the knob doesnt directly touch the muscle fiber but is separated from it by a narrow space called:
the synaptic knob contains spheroidal organelles _______ which contain ACh
to respond to ACh the mucles fiber has about 50 million ______ that occur directly across from the synaptic knobs.
to maximize the # of ACh receptors and the sensitivity to the ACh the sarcolemma has ________ which increase the surface area of teh ACh senesitive membrane.
Explain the role of the synaptic vesicels:
the electrical signal ( nerve impulse) cannot jump across the synaptic cleft like a spark, so the nerve impulse casues the snypatic vesicles to undergo
exocytosis, releasing ACh into the cleft.
Describe the role of ACh:
to excite the muscle fibers
Describe the role of the ACh receptors:
connection between the neuron and the muscle
Describe the role of the Acetylcholinesterase:
Why is it important?
the enzyme breaks down ACh after the ACh has stimulated the muscle
important: turns off muscle contraction, allows it to relax
List three types of flaccid paralysis:
Botulism Myasthenia gravis Curare
the state in which muscles are limp and cannot contract is called:
one cause of flaccid paralysis, considered a poison in which competes with ACh for receptors but does not stimulate the muscle is called:
the cause of flaccid paralysis in which ACh release is blocked is called:
the cause of flaccid paralysis that is a result in an autoimmune disorder, in which there is a defiecency of ACh receptors is called:
a state in which muscles contract and cannot relax is called:
List two examples of spastic paralysis:
sarin nerve gas rigor mortis
Described the polarized plasma membrane in a cell at rest
ECF: excess of Na+ ions, electropositive ICF: excess of K+, and anions of proteins, nucleic acids, and phosphates making it more electronegative
the separation of charge between the ECF and the ICF in the sarcolemma establishes the:
Resting membrane potentional (RMP)
The RMP of a muscle cells is:
-90 mv (millivolts)
the ion channels in the plasms membrane of an excited muscle opens and Na+ diffused down the concentration gradient, so that the inside of the cell is slightly postive is known as:
Immediately when the ICF becomes slightly positive the Na+ channels close and open K+ channels and the K+ rushs out turing the ICF back to slightly negative again is called:
the quick voltage shift from negative RMP to a postive value and then back down again is called:
Describe the importance of action potential:
it is the point in which Ca2+ is release, and the muscle contracts
Outline the sequence of events in muscle contraction:
1. action potential generate by the nerve travels down the t tubels, electrical potentional acts on the SR and releases Ca2+ into the cytostol 2. Ca2+ binds to troponin, causes troponin to change shape, which pulls troypomyosin, exposing myosin binding sites 3. myosin binds to the binding sites, this causes ADP, P to leave the myosin head, and causes the myosin to move and pull actin towards the sacromere 4. a new ATP attaches to the mysoin head, causing it to detach from actin, the ATP hydrolizaes into ADP, P and is ready to start the cyle again.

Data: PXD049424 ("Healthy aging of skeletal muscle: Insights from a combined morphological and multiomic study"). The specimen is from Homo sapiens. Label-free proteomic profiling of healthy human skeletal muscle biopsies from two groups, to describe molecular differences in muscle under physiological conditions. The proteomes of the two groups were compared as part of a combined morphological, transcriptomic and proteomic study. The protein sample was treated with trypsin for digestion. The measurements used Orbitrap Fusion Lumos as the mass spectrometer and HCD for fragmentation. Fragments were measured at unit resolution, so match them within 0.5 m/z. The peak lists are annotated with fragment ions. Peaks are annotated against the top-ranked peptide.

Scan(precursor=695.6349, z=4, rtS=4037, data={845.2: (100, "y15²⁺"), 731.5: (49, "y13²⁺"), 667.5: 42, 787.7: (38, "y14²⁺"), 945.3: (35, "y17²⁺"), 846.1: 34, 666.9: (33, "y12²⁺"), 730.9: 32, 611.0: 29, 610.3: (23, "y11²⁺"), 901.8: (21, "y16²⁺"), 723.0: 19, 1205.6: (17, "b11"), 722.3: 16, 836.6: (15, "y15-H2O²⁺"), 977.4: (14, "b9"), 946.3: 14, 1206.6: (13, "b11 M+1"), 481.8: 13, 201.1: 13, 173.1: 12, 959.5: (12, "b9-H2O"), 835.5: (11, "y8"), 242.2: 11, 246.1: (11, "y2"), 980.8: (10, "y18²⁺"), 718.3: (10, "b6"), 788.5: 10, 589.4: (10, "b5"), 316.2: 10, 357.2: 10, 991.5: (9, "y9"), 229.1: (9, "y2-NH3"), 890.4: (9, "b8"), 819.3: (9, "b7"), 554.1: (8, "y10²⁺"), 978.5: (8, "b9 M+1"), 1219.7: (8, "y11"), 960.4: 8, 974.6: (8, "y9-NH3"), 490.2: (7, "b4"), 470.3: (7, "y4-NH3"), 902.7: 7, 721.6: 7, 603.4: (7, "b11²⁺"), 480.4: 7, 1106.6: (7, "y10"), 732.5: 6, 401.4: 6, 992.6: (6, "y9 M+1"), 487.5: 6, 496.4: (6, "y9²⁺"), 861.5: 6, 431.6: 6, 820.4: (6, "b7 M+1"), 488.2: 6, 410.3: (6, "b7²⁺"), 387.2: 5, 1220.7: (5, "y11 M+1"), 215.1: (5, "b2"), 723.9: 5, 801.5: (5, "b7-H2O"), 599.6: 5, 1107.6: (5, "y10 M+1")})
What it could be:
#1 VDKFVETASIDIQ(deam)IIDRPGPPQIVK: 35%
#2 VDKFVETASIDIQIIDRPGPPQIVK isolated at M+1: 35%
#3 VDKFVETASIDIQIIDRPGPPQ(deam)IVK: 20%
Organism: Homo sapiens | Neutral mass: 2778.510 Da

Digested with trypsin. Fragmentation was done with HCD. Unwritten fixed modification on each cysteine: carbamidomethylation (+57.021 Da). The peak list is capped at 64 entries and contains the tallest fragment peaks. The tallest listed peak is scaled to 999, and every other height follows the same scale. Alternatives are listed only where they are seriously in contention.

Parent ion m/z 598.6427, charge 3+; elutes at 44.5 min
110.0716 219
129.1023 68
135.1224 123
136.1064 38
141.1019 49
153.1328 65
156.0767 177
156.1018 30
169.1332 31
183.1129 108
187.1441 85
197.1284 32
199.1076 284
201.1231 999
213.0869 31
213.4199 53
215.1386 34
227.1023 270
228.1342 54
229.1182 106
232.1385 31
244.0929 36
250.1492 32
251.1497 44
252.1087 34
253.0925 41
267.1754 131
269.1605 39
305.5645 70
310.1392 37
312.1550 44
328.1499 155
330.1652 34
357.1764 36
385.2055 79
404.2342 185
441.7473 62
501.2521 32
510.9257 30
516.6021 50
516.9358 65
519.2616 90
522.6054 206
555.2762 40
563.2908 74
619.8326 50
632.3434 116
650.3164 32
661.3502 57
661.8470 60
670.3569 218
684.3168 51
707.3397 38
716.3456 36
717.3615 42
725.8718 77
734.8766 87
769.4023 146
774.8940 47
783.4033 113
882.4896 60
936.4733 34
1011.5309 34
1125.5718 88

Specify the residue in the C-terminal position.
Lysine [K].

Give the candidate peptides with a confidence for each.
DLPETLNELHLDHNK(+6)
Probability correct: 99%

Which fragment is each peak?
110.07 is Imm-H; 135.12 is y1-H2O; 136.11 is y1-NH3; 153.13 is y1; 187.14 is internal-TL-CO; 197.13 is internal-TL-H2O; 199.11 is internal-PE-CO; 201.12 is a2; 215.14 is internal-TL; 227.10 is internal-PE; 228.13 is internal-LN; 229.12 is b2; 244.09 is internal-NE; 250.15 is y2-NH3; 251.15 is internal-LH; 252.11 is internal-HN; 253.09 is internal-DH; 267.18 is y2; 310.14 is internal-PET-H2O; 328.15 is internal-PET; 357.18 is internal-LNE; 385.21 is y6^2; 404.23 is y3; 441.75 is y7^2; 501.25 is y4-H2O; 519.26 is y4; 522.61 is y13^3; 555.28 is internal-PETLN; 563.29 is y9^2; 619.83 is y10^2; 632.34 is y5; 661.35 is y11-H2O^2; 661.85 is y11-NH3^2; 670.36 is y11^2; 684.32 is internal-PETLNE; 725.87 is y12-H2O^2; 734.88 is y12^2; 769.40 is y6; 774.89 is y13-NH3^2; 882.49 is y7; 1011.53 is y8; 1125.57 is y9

Outline the sequence of events in muscle relaxation:
1. myosin must first detach from actin, happens when ATP attaches to myosin to break the cross brigde. 2. nerve impusles stop, ACh is broken down by AChE 3. Ca2+ leaves the troponin, and is absorbed back into the SR via active transport ( requires ATP) 4. causes troypomyosin to curl around on the binding sites
Describe the role of Ca2+ in muscle relaxation:
Ca2+ leaves the troponin, absorbed back into the SR via active transport ( requires ATP) and causes the tropomyosin to cover the binding sites again
Describe the three roles of ATP in muscles:
1. Break cross bridges - between myosin and actin 2. Active transport - to get Ca2+ back into the SR, and to depolarization by the NA+ K+ pump 3. Muscle Metabolism
Define Rigor Mortis:
Explain the causes:
Definition: harding of muscles and stiffening of the body 3 - 4 hours after death
Causes: deterioration SR releases Ca2+, Ca2+ activates myosin-actin cross bridges, myosin can't release w/o ATP and no ATP is available in a dead body
Describe the role of ATP in Rigor Mortis:
myosin cant release from the myosin-actin cross bridge w/o ATP, and no more ATP is available in a dead body
What are the three ways to vary muscle tension?
Motor unit recruitment length-tension relationship temporal summination
Explain what happens during each phase of a muscle twitch:
latent period: delay of about 2 millseconds b/w onset of stimulis and the onset of the twitch contraction phase: the muscle begins to produce external tension and move a resisting object or load, short - lived relaxation phase: SR quickly reabsorbs Ca2+ before muscle develops maximal force, ca2+ leaves, myosin releases, tension declines
Describe what factors vary the strength of a muscle twitch:
frequency in which stiumlation takes place: closer together - stronger the Ca2+ concentration in the sarcoplasm how stretched the muscle was before situmation took place Temp, pH, and Hydration
Describe how the length - tension relationship determines the strength of muscle contraction:
overly contracted: thick filaments butt against the Z disc and the muscle fiber cant contract much more overly stretched: too little overlap b/w the thick and thin myofilaments that few cross-bridges are made ideal: max # of cross bridges can be made